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Mission and Money

Christian Mission in the Context of Global Inequalities 

Series:

Edited by Mari-Anna Auvinen-Pöntinen and Jonas Adelin Jørgensen

Mission and Money; Christian Mission in the Context of Global Inequalities offers academic discussion about the mission of the Church in the context of contemporary economic inequalities globally, challenging the reader to reconsider mission in the light of existing poverty, and investigating how economic structures could be challenged in the light of ethical and spiritual considerations. The book includes contributions on the subjects of poverty and inequality from the theologians, economists and anthropologists who gave keynote presentations at the European Missiological Conference (IAMS Europe) that took place in April 2014 in Helsinki, Finland. This conference was a major step forward in terms of discussion between missiologists and economists on global economic structures and their influence on human dignity.

Contributors are: Mari-Anna Auvinen-Pöntinen, Stephen B. Bevans, Jonathan J. Bonk, Ulrich Duchrow, Jonas Adelin Jørgensen, Vesa Kanniainen, Veli-Matti Kärkkäinen, Tinyiko Sam Maluleke, Gerrie Ter Haar, Evi Voulgaraki-Pissina, Mika Vähäkangas, Felix Wilfred.

Mission Station Christianity

Norwegian Missionaries in Colonial Natal and Zululand, Southern Africa 1850-1890

Series:

Ingie Hovland

In Mission Station Christianity, Ingie Hovland presents an anthropological history of the ideas and practices that evolved among Norwegian missionaries in nineteenth-century colonial Natal and Zululand (Southern Africa). She examines how their mission station spaces influenced their daily Christianity, and vice versa, drawing on the anthropology of Christianity. Words and objects, missionary bodies, problematic converts, and the utopian imagination are discussed, as well as how the Zulus made use of (and ignored) the stations. The majority of the Norwegian missionaries had become theological cheerleaders of British colonialism by the 1880s, and Ingie Hovland argues that this was made possible by the everyday patterns of Christianity they had set up and become familiar with on the mission stations since the 1850s.

Various Authors & Editors

This part of the archives of the Gujarat Diocese of the Church of North India contains minutes of meetings, correspondence and other documents of the Irish Presbyterian Mission Council in Gujarat and relevant local committees.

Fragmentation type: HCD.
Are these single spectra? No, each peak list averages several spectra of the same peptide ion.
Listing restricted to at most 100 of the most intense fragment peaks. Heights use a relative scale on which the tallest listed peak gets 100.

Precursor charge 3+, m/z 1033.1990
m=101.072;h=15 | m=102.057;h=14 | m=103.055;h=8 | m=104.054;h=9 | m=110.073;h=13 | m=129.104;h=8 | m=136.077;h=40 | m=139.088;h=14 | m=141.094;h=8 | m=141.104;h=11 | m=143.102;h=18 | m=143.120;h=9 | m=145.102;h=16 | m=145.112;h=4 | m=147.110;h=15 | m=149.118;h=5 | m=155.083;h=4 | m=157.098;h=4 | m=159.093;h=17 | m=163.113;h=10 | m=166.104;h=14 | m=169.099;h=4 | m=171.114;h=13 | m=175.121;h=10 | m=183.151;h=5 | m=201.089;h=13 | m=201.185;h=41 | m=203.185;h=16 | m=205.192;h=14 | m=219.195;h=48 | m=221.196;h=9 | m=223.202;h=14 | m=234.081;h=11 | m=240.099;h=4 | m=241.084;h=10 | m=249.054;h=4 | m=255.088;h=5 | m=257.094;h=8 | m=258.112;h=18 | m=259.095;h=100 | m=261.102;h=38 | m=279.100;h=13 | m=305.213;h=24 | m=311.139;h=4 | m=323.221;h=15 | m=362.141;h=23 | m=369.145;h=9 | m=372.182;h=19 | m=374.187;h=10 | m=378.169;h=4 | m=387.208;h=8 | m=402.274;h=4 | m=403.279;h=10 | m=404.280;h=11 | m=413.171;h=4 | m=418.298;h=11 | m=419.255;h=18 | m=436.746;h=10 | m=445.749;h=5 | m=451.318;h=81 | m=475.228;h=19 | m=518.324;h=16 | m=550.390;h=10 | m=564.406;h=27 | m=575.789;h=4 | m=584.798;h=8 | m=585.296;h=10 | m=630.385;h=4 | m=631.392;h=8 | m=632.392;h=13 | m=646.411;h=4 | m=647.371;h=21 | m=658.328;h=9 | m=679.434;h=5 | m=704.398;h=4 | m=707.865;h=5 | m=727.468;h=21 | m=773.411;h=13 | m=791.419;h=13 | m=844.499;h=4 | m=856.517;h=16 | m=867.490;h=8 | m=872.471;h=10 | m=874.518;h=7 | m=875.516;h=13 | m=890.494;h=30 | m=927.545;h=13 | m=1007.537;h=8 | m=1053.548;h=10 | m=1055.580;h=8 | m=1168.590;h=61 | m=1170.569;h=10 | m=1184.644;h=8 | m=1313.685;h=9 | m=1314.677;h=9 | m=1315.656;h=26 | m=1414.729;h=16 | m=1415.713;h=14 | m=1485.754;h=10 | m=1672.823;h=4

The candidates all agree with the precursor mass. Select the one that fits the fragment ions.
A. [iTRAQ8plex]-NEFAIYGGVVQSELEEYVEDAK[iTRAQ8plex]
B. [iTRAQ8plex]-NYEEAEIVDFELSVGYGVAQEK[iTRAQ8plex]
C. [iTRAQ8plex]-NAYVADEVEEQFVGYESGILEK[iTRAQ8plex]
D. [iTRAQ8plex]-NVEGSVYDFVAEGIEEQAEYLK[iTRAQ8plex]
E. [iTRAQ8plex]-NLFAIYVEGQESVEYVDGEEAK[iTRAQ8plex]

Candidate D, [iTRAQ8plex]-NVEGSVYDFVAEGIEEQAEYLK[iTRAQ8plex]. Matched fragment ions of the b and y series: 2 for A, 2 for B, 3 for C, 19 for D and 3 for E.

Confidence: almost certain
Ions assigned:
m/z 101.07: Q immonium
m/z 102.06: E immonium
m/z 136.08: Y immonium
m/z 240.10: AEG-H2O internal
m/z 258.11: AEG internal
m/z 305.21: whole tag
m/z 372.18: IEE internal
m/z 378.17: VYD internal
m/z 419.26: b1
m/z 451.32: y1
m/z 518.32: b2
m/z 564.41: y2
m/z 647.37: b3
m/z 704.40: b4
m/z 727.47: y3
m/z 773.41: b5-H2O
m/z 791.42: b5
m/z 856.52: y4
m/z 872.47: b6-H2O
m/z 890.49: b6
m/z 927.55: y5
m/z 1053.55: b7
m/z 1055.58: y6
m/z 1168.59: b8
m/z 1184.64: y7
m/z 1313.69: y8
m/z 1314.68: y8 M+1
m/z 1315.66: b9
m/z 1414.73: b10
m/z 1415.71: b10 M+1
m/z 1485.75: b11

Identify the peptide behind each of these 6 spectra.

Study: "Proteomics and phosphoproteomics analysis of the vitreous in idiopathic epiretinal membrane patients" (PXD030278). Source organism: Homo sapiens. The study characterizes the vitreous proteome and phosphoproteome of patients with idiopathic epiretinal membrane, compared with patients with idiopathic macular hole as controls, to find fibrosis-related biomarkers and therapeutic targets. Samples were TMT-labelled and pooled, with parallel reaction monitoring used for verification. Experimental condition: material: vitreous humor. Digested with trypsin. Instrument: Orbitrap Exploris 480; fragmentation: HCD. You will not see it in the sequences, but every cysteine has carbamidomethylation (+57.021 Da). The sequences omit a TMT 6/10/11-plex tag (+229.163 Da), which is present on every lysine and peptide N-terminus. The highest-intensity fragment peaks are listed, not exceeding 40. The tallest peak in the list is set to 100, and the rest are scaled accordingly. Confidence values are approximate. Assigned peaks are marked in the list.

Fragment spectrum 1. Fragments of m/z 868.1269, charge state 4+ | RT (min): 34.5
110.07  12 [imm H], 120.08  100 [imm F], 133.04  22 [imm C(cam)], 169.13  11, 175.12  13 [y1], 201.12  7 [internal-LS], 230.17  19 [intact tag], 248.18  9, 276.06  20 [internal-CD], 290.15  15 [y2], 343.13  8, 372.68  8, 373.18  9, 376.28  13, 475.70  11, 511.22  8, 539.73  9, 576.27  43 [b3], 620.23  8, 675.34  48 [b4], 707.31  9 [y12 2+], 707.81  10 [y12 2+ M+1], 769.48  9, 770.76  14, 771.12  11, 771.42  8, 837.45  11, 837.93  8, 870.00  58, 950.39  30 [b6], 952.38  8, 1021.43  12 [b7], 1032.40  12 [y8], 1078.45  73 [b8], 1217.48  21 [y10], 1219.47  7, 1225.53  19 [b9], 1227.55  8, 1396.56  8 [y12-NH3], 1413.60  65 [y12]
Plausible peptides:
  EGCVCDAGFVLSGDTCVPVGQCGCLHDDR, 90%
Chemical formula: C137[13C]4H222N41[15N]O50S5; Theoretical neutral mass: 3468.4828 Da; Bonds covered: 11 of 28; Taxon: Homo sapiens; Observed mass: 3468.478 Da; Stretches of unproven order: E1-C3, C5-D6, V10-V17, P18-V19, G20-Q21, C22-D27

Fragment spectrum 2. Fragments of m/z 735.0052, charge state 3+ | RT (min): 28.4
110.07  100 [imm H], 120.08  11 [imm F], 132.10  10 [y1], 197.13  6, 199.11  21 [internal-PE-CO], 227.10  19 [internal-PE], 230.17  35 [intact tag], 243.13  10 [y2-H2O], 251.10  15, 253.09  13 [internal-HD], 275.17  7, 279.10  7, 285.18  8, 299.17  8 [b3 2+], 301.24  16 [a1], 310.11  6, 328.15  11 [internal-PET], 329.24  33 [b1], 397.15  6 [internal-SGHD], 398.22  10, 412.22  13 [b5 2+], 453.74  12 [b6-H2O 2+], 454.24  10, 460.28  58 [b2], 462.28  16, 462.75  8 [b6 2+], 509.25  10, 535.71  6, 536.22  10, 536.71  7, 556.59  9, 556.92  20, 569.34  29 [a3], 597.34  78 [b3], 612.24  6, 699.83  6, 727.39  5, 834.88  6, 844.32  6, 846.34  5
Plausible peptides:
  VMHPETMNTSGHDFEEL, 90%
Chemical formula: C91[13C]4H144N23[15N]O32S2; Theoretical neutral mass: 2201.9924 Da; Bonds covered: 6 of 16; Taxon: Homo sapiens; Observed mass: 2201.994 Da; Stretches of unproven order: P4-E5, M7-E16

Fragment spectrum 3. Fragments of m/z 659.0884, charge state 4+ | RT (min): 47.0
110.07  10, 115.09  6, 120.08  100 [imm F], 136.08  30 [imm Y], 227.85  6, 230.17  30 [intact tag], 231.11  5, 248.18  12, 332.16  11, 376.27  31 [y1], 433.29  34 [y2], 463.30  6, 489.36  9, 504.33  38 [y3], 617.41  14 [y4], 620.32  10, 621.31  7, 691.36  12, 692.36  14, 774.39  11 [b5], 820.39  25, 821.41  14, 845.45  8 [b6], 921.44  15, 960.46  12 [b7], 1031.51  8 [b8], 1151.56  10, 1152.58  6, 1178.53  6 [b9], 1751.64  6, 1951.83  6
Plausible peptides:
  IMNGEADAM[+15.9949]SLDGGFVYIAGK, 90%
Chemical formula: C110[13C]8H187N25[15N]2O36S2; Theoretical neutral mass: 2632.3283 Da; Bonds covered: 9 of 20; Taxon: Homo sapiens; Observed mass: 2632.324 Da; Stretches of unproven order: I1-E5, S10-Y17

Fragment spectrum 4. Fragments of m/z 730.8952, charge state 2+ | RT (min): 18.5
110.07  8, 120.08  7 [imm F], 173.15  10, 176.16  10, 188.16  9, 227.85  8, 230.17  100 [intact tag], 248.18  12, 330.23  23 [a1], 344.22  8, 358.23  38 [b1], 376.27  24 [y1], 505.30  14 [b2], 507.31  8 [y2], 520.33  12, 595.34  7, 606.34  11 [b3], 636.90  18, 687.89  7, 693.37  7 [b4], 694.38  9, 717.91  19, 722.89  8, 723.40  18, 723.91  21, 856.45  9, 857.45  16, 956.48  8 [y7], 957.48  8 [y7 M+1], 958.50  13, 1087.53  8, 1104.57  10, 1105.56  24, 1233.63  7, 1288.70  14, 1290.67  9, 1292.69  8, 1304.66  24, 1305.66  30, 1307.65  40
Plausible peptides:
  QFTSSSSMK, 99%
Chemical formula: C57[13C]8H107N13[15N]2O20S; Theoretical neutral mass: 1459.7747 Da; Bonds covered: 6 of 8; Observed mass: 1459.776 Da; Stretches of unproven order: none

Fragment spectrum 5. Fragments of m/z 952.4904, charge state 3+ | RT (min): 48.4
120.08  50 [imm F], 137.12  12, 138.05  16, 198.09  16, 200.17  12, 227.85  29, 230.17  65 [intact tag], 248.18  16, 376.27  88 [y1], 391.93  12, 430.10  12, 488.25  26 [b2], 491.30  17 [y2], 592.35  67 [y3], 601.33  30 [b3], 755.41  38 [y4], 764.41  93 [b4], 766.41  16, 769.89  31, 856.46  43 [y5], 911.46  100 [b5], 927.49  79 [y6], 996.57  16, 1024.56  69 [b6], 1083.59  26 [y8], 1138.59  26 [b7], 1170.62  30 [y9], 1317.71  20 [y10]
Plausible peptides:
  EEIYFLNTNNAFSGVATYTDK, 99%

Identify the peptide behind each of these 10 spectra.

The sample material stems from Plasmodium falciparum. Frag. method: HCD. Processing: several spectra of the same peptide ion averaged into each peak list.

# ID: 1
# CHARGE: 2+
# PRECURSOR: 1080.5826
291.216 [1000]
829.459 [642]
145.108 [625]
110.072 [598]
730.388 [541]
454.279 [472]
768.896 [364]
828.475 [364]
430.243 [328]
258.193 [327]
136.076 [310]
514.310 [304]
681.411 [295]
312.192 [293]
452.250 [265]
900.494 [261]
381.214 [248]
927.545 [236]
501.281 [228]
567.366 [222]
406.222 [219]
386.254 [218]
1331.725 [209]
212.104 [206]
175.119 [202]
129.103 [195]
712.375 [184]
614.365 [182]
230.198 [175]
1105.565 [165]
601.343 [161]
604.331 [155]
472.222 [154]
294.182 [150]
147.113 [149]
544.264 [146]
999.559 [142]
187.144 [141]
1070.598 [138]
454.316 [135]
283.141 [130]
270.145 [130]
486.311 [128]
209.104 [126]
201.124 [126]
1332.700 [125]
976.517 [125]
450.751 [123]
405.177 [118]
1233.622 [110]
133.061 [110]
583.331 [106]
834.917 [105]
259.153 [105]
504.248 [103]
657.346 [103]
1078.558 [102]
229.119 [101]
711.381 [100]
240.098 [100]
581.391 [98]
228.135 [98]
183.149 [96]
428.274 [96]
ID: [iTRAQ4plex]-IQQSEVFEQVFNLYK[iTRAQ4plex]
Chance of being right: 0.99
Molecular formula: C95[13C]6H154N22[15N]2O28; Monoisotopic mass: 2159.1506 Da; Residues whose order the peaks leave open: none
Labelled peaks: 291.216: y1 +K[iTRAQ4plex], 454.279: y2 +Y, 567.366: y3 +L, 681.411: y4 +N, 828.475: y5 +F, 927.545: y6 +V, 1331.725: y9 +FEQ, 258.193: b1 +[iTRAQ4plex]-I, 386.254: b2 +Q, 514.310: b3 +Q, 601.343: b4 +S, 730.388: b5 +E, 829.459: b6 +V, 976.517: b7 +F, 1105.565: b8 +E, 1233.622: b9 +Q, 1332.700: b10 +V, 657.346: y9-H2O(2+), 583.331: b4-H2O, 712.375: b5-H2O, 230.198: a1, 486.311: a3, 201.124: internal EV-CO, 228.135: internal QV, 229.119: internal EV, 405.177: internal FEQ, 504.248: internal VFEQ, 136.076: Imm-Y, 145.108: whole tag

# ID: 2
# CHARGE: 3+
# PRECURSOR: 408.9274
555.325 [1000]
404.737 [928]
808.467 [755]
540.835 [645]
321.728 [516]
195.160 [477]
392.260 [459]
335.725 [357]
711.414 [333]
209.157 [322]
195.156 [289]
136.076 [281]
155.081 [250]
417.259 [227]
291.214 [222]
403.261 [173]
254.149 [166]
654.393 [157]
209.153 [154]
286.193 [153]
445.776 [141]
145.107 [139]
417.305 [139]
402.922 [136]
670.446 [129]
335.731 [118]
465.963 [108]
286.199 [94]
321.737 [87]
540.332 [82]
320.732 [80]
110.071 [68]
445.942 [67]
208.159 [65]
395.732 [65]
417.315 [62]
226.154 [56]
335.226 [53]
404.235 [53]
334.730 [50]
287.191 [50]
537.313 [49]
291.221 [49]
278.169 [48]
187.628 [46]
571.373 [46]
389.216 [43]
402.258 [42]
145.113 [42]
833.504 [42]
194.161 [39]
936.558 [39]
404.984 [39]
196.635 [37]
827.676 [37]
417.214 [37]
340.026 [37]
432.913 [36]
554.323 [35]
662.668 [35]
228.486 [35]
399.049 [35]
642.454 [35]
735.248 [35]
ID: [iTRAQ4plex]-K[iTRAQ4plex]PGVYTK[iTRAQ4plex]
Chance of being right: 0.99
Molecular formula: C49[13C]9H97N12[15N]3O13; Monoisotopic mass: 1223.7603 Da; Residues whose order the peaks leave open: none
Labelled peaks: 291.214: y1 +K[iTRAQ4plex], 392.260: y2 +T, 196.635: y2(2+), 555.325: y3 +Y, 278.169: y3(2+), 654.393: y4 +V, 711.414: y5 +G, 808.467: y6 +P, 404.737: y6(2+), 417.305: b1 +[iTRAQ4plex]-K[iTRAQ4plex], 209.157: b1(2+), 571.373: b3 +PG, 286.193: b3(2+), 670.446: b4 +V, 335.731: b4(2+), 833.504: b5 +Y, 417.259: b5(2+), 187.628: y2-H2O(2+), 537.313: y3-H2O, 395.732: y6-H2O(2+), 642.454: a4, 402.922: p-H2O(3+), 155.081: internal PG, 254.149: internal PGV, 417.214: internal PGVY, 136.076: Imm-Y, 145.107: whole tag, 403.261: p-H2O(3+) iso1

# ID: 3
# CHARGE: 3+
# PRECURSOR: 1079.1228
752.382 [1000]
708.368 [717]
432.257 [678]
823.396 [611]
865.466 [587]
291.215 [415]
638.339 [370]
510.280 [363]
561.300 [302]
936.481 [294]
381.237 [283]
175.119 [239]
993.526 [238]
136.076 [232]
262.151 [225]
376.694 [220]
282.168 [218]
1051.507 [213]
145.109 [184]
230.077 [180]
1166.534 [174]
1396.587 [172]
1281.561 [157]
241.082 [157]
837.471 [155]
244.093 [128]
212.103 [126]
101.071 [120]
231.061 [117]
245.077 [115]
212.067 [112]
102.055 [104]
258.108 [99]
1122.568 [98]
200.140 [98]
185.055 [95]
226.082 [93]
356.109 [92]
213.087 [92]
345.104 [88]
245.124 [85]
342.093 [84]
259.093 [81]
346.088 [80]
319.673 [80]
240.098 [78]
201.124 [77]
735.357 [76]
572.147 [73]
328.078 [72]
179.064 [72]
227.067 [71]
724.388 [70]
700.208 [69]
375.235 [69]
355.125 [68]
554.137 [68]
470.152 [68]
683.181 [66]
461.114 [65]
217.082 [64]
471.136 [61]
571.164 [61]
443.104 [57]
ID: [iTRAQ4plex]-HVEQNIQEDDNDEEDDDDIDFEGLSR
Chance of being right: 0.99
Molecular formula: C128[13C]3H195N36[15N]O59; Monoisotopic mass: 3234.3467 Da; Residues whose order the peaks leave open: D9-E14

Various Authors & Editors

Part of the archives of the Gujarat Diocese of the Church of North India is a selection of early printed monographs. This section contains the monographs that were printed by mission presses but not in Surat and consists of 58 volumes. A separate title list and MARC21 records are also available.

Various Authors & Editors

Part of the archives of the Gujarat Diocese of the Church of North India is a selection of early printed monographs. This section contains the monographs that were printed by the Irish Presbyterian Mission Press in Surat and consists of 105 volumes. A separate title list and MARC21 records are also available.

Various Authors & Editors

This part of the archives of the Gujarat Diocese of the Church of North India contains the annual reports prepared by the Irish Presbyterian Mission Council and describing the achievements of the past year. The reports also provide information about the financial situation of the IP Mission. The covered years range from 1851 till 1965.
Annual reports of the Missions’ Orphanage have been added as a separate section. These reports range from 1870 till 1958.

Contextuality in Reformed Europe

The Mission of the Church in the Transformation of European Culture

Series:

Edited by Christine Lienemann-Perrin, Hendrik M. Vroom and Michael Weinrich

The scope of this volume is how churches experience themselves and their mission in their context. The discussions in this volume provide ample material to substantiate the claim that the church should not be an ecclesia incurvata in se ipsa, (a church curved into itself) but welcoming and directed not only to personal needs but to social needs as well—but not bound to what people often feel the needs are and delving deeper to the real roots of sin and selfishness, be it personal, social or national. Contextualization in itself is part of the mission of the churches, but it is on the edge: should the church adapt to its context and lose both its identity and witness or should it find a way between the Scylla of easy adaptation to the changing contexts of this world that is passing and the Charybdis of a preservation of forms and identities of bygone times that have lost the freshness of the message of liberation of bondage, conversion and freedom, freedom to be what the church is called to be, a sign of hope, peace, reconciliation, justice and love?

Christianity in Modern China

The Making of the First Native Protestant Church

Series:

David Cheung

Using mainly hitherto unstudied primary materials, this monograph studies a very significant episode in Chinese Christianity. Focusing on the origins and earliest history of Protestantism in South Fujian, this analytical-critical study investigates the evolution of the churches which pioneered in indigenisation and ecclesiastical union in China during the nineteenth century.
Some subjects studied are primitive missionary objectives and methods, the relationship between the ‘Talmage ideal’ and the Three-self concept, and the nature and dynamics of ‘native’ religious work. Extremely useful is the critical assessment of South Fujian in terms of self-propagation, self-government, self-support and organic union. The key areas suggested for future research are also quite thought-provoking. The volume is especially valuable to social and church historians, missiologists and sociologists.